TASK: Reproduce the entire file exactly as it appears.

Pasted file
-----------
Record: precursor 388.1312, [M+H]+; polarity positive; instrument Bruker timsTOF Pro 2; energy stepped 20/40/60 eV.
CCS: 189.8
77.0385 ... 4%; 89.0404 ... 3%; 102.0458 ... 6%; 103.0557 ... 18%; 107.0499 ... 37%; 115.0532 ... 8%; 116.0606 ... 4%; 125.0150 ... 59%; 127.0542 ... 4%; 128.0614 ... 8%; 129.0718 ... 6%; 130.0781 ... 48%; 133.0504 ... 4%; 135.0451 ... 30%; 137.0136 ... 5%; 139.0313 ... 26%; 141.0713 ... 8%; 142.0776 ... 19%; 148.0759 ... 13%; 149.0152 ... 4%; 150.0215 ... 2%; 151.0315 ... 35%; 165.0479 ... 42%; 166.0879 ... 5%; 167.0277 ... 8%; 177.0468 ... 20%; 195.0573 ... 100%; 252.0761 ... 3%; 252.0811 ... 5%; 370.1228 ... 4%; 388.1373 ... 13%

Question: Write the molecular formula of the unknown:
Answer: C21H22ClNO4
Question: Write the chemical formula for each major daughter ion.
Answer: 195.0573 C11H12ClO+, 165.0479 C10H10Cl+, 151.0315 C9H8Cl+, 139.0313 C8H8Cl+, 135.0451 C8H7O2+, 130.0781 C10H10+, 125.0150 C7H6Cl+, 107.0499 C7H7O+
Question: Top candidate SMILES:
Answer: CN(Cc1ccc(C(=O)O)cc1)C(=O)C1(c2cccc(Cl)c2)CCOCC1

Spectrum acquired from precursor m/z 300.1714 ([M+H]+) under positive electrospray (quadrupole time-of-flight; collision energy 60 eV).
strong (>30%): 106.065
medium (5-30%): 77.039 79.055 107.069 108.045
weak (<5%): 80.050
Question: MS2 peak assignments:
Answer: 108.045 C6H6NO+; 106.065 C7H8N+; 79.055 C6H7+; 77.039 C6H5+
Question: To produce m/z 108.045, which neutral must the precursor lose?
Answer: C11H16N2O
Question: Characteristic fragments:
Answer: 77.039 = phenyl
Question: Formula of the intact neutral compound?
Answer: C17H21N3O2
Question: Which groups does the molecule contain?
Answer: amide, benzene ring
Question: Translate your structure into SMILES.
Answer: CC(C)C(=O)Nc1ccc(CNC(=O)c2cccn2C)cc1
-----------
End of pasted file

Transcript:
Record: precursor 388.1312, [M+H]+; polarity positive; instrument Bruker timsTOF Pro 2; energy stepped 20/40/60 eV.
CCS: 189.8
77.0385 ... 4%; 89.0404 ... 3%; 102.0458 ... 6%; 103.0557 ... 18%; 107.0499 ... 37%; 115.0532 ... 8%; 116.0606 ... 4%; 125.0150 ... 59%; 127.0542 ... 4%; 128.0614 ... 8%; 129.0718 ... 6%; 130.0781 ... 48%; 133.0504 ... 4%; 135.0451 ... 30%; 137.0136 ... 5%; 139.0313 ... 26%; 141.0713 ... 8%; 142.0776 ... 19%; 148.0759 ... 13%; 149.0152 ... 4%; 150.0215 ... 2%; 151.0315 ... 35%; 165.0479 ... 42%; 166.0879 ... 5%; 167.0277 ... 8%; 177.0468 ... 20%; 195.0573 ... 100%; 252.0761 ... 3%; 252.0811 ... 5%; 370.1228 ... 4%; 388.1373 ... 13%

Question: Write the molecular formula of the unknown:
Answer: C21H22ClNO4
Question: Write the chemical formula for each major daughter ion.
Answer: 195.0573 C11H12ClO+, 165.0479 C10H10Cl+, 151.0315 C9H8Cl+, 139.0313 C8H8Cl+, 135.0451 C8H7O2+, 130.0781 C10H10+, 125.0150 C7H6Cl+, 107.0499 C7H7O+
Question: Top candidate SMILES:
Answer: CN(Cc1ccc(C(=O)O)cc1)C(=O)C1(c2cccc(Cl)c2)CCOCC1

Spectrum acquired from precursor m/z 300.1714 ([M+H]+) under positive electrospray (quadrupole time-of-flight; collision energy 60 eV).
strong (>30%): 106.065
medium (5-30%): 77.039 79.055 107.069 108.045
weak (<5%): 80.050
Question: MS2 peak assignments:
Answer: 108.045 C6H6NO+; 106.065 C7H8N+; 79.055 C6H7+; 77.039 C6H5+
Question: To produce m/z 108.045, which neutral must the precursor lose?
Answer: C11H16N2O
Question: Characteristic fragments:
Answer: 77.039 = phenyl
Question: Formula of the intact neutral compound?
Answer: C17H21N3O2
Question: Which groups does the molecule contain?
Answer: amide, benzene ring
Question: Translate your structure into SMILES.
Answer: CC(C)C(=O)Nc1ccc(CNC(=O)c2cccn2C)cc1